Jeff Drocco, '04, is a physicist at Los Alamos National Laboratory. His affiliation with LANL began early: as an undergraduate, he joined a collaboration between Notre Dame physics professor Boldizsar Janko and LANL scientists Cynthia Olson Reichhardt and Charles Reichhardt, working on computational studies of vortices and granular matter.
At Notre Dame, Drocco won a Goldwater Scholarship, the most prestigious award in the U.S. conferred upon undergraduates in the sciences. He then moved to Princeton for his Ph.D. work, where he also held a Department of Energy Computational Science Graduate Fellowship. A biological physicist, he completed his dissertation on pattern formation in development, working in the laboratories of his advisor David Tank and Nobel laureate Eric Wieschaus '69.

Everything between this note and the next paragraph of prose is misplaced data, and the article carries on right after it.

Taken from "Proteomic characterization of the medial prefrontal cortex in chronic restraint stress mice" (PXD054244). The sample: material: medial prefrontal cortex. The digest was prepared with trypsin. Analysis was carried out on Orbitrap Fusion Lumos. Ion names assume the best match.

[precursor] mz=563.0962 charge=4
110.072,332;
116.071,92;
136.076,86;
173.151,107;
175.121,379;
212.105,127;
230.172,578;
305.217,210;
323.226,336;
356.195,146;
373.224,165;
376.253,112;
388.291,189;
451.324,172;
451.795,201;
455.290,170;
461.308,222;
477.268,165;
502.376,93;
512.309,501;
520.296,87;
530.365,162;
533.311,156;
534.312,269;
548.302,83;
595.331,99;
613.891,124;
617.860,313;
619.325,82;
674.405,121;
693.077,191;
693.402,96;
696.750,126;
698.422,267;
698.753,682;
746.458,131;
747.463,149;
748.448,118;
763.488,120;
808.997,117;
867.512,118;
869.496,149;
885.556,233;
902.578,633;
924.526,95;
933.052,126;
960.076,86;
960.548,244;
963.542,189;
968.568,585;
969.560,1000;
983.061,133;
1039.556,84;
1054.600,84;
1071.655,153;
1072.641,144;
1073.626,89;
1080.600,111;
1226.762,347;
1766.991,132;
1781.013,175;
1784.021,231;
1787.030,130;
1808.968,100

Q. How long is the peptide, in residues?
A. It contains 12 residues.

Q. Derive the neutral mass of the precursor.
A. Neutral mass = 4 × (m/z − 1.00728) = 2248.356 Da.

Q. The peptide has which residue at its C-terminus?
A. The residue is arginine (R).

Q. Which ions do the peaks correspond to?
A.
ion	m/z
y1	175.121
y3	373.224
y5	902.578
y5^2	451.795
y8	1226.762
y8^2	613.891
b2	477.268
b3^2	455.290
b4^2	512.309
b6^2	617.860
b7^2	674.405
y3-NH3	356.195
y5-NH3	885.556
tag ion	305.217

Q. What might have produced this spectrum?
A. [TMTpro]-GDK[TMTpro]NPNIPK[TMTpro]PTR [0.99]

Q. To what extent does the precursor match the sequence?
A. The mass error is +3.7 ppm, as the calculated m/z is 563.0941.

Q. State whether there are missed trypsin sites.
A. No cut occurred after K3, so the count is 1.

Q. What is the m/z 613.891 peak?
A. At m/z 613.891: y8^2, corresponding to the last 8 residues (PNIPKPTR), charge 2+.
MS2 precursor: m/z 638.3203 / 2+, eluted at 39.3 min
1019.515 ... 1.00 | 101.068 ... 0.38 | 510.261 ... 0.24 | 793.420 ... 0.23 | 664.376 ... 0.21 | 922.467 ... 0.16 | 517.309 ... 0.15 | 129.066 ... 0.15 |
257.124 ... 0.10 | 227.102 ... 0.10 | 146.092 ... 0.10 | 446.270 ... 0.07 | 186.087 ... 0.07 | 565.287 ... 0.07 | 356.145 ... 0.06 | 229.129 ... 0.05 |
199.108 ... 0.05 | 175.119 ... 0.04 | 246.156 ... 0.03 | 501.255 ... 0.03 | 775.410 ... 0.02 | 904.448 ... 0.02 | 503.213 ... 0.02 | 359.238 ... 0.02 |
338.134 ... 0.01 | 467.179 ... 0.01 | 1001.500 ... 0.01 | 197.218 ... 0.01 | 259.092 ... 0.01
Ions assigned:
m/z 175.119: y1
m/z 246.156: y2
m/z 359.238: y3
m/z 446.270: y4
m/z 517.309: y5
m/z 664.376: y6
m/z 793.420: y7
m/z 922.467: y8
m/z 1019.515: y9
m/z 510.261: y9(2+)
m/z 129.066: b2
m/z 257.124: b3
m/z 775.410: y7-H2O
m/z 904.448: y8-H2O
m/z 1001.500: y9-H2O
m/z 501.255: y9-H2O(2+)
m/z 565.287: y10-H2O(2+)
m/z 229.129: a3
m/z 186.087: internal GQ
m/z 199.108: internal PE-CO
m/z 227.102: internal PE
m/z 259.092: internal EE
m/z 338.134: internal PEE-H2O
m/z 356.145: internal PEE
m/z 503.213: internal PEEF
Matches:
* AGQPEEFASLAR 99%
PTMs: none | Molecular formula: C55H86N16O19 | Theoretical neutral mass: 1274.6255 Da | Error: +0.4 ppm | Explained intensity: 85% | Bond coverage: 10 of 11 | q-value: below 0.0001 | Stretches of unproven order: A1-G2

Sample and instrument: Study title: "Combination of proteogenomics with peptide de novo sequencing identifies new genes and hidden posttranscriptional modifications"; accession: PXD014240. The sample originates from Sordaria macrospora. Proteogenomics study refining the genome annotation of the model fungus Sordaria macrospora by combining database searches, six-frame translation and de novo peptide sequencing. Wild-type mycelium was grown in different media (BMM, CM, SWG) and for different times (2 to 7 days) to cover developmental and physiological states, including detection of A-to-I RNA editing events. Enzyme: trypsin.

In 2011, Drocco returned to Los Alamos as a Director's fellow in the Physics of Condensed Matter and Complex Systems Group. His most recent projects include modeling the dynamics of swarming microorganisms, as well as studying the effect of nanoparticle aggregation on toxicity to human tissue.
"Notre Dame planted the seeds of scientific curiosity in my mind and introduced me to the art of using the principles of physics to study diverse aspects of the natural world," Drocco says. "My experiences there inspired me to pursue a career in science after graduation."